I have a Sago Palm near our front walkway.
Some time ago, I noticed some white particles of something on the fronds.
After doing some reading about what it could be, I trimmed off the branches that seemed to be the most affected by this "white stuff."
Sago Palms will grow a completely new set of fronds all at the same time.
When the precious, new fronds are visible, they are curly and small.
The grow longer and finally toughen up and branch out into a fan of green.
Just before that happens, it is quite desirable to trim off ALL of the older fronds, allowing the plant to consist of only new ones.
Most recently, taking large clippers, I had trimmed all of the older fronds away—those with white specks and those without—leaving only the newly emerging ones to take their place.
It has come to my attention that these new fronds have become infected with the same snowy infirmity.
This morning, I decided to research this issue again.
What has attacked my palm is a tiny insect called the Cycad Scale.
I read that it was actually brought into this country on accident through a port city about a six hour drive from my home.
It has been spreading ever since.
It seems that it is very difficult to get rid of all of them and to keep them away on a permanent basis.
The insects first inhabit the lower portion of the fronds.
This is not readily seen.
Next, it moves to the visible top of the fronds, the stems, trunk, and finally, the root of the plant.
A foreboding statement in the article was printed in large, bolded letters: "If not controlled, this little insect will kill your plant."
So, it’s up to me, then.
The problem is actually a deadly one, although it doesn’t appear at first glance to be that serious.
Humans aren’t personally at risk from Cycad Scale insects.
We don’t see people walking around with little white bugs stuck to their arms.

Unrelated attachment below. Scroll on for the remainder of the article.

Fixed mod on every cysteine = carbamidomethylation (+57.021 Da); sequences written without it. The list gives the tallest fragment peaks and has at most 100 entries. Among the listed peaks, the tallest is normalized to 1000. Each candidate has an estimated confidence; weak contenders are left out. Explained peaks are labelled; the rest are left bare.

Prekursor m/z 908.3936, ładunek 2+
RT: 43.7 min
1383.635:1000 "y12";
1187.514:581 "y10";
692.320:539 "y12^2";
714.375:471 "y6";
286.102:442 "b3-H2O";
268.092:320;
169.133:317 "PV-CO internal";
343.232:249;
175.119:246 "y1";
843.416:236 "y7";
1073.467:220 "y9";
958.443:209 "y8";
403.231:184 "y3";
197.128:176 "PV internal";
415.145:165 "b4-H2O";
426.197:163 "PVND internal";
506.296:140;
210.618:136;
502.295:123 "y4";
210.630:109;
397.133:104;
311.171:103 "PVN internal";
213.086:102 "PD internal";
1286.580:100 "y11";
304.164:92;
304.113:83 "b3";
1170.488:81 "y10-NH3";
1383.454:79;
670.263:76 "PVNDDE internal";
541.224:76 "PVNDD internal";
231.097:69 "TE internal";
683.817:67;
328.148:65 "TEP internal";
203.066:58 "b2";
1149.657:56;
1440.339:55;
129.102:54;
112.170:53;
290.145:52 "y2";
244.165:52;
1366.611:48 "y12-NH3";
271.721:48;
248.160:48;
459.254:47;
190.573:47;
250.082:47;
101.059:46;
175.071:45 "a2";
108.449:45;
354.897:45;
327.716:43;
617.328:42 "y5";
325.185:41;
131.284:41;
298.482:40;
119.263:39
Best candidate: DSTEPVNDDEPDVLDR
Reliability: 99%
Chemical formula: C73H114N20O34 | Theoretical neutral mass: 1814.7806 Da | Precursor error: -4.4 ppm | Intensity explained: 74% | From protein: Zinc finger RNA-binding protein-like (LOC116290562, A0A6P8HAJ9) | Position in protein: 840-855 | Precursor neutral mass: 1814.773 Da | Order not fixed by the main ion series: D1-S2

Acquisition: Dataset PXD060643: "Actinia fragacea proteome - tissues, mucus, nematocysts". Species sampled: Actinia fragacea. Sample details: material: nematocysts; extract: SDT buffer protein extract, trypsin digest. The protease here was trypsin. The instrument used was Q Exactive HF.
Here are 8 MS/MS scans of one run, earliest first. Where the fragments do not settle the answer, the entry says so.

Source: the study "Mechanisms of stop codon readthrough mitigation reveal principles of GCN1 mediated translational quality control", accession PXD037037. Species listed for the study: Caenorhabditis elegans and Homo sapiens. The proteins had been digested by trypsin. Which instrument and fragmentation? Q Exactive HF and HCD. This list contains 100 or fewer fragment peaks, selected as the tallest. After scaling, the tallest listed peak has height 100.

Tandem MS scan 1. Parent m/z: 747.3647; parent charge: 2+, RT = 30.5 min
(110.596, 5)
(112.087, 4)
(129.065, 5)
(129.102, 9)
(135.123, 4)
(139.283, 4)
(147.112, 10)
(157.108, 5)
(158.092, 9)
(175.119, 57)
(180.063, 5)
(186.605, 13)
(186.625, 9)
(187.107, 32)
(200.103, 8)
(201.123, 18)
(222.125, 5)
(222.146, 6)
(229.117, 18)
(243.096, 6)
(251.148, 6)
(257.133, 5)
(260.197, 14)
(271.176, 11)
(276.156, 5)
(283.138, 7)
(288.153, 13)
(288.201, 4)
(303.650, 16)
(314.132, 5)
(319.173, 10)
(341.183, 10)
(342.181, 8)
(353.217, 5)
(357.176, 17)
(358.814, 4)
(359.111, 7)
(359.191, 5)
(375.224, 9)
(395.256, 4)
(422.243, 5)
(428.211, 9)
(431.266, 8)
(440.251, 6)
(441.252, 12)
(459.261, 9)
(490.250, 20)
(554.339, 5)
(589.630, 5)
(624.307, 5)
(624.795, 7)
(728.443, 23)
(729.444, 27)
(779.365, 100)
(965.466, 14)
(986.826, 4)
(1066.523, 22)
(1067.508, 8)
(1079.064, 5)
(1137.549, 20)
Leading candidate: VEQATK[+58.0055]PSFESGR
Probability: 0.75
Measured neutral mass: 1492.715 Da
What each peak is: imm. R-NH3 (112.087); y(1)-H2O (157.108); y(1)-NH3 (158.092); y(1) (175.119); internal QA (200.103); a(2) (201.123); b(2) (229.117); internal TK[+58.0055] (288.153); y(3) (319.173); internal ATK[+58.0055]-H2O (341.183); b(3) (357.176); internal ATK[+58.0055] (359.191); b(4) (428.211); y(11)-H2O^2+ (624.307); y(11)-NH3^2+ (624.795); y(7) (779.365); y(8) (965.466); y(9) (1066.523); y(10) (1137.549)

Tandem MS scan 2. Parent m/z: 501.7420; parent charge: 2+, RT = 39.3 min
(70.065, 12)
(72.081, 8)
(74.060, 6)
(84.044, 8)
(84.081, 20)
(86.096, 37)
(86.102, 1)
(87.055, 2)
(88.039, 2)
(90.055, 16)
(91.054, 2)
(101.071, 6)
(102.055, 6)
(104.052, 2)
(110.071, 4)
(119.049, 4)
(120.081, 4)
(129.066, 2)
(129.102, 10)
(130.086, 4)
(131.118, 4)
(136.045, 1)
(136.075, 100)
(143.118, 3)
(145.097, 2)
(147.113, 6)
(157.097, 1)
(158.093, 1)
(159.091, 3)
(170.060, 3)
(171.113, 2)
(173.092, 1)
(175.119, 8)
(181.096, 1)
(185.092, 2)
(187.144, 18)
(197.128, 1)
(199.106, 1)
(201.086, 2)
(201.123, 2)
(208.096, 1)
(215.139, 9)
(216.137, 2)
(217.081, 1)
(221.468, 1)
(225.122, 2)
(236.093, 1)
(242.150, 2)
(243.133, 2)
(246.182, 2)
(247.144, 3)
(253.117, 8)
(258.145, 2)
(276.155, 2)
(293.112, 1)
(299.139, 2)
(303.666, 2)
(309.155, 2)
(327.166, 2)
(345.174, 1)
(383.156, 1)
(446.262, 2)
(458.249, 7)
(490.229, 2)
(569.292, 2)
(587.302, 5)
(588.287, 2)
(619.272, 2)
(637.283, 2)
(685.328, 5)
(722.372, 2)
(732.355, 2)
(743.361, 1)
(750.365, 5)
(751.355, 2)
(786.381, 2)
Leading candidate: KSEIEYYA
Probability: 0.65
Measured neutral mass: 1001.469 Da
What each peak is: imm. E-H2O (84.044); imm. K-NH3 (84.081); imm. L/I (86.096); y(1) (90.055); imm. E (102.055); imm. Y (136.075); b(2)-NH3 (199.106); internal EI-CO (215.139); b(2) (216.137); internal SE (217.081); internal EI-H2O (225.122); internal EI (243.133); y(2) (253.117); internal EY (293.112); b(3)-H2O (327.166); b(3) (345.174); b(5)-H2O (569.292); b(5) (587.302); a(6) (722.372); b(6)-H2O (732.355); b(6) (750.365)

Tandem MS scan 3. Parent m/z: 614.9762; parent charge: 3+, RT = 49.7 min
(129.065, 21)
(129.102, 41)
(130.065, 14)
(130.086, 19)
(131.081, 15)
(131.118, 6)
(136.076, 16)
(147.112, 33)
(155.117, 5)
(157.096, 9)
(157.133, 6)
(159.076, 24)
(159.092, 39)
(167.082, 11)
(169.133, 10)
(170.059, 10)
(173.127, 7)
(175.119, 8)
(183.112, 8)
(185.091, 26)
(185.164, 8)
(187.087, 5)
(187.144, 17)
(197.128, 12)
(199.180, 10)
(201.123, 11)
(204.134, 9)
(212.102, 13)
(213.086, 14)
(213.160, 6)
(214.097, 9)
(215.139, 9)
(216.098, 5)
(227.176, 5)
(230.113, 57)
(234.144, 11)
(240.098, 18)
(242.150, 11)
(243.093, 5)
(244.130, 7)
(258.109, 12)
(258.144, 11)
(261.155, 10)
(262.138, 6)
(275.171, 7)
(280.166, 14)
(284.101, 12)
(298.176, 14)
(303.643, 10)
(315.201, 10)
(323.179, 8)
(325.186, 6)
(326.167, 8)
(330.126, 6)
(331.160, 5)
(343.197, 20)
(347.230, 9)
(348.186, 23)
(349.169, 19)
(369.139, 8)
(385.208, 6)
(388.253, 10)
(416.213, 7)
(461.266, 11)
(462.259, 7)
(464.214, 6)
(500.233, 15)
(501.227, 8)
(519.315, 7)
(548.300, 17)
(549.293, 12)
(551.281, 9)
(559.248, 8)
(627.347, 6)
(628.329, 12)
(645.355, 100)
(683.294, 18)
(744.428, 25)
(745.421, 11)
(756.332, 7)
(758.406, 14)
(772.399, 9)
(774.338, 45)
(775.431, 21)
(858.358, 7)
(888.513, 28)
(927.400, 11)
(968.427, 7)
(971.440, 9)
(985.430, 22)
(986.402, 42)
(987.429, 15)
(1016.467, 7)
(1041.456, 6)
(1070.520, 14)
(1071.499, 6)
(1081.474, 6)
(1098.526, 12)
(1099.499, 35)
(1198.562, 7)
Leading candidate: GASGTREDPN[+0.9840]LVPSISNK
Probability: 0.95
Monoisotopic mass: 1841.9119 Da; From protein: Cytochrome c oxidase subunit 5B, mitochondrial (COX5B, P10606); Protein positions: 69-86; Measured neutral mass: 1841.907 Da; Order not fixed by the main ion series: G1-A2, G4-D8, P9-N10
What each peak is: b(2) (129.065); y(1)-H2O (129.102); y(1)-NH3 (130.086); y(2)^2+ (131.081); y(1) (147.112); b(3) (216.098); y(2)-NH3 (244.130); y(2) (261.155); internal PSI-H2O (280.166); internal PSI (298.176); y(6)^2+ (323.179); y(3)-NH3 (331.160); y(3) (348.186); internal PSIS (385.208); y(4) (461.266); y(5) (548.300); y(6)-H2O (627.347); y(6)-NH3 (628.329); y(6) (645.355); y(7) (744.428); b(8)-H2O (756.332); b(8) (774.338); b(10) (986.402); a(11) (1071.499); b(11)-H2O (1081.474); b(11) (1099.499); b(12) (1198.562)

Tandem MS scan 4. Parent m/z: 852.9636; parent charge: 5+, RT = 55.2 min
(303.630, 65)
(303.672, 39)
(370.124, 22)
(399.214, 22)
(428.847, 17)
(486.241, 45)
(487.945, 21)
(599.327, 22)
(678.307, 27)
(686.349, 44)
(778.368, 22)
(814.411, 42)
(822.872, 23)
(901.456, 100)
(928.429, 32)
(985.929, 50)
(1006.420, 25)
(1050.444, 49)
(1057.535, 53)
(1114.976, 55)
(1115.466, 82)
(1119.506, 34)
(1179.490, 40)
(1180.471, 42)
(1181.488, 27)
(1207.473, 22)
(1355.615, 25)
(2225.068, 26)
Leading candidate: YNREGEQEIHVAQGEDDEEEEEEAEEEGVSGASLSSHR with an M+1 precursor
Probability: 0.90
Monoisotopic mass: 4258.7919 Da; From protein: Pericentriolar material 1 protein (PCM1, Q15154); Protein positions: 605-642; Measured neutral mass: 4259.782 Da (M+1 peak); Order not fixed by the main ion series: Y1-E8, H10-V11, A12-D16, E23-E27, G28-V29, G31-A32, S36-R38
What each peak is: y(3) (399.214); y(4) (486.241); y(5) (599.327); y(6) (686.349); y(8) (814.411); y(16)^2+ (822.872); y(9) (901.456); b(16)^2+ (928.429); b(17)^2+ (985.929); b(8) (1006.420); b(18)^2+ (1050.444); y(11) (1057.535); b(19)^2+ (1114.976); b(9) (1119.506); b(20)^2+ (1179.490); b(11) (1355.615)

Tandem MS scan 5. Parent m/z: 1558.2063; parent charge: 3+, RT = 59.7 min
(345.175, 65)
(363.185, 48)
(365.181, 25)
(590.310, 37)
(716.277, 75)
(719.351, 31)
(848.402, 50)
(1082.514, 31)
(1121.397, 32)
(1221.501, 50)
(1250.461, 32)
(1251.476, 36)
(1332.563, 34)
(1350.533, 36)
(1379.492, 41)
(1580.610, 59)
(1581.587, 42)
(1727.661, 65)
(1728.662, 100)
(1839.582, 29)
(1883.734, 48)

There is a threat that is far worse than that, though.
I don’t hear the word sin much, but the Bible warns of its presence.
Like Cycad Scale, it often shows up in places that aren’t seen readily.
Maybe we could just call it, hidden sin.
Next, other sins make their way into areas of our lives that are more apparent.
Finding a good place to multiply, sin can begin to permeate deeper places, finally taking hold of the root of our very being.
It might be appropriate to type large, bolded letters for this next statement:
"If not controlled, sin will kill you."
The article I read about Cycad Scale gave instructions on how to get rid of the insects on the plant.
It was a continuous treatment, not a one-time fix.
So, how do we control sin?
First of all, the things that displease God (sin) must be repented of, and in so doing, God is faithful to forgive us.
When they are forgiven, they are wiped off and removed.
If others crawl up and take their place, the same remedy is needed: repentance and forgiveness.
Sin was not brought into the human race by accident, but by choice in the Garden of Eden.
It has, however, spread to every person born since that moment.
So, it’s up to me, then.
It’s also up to you.
What will we do about sin?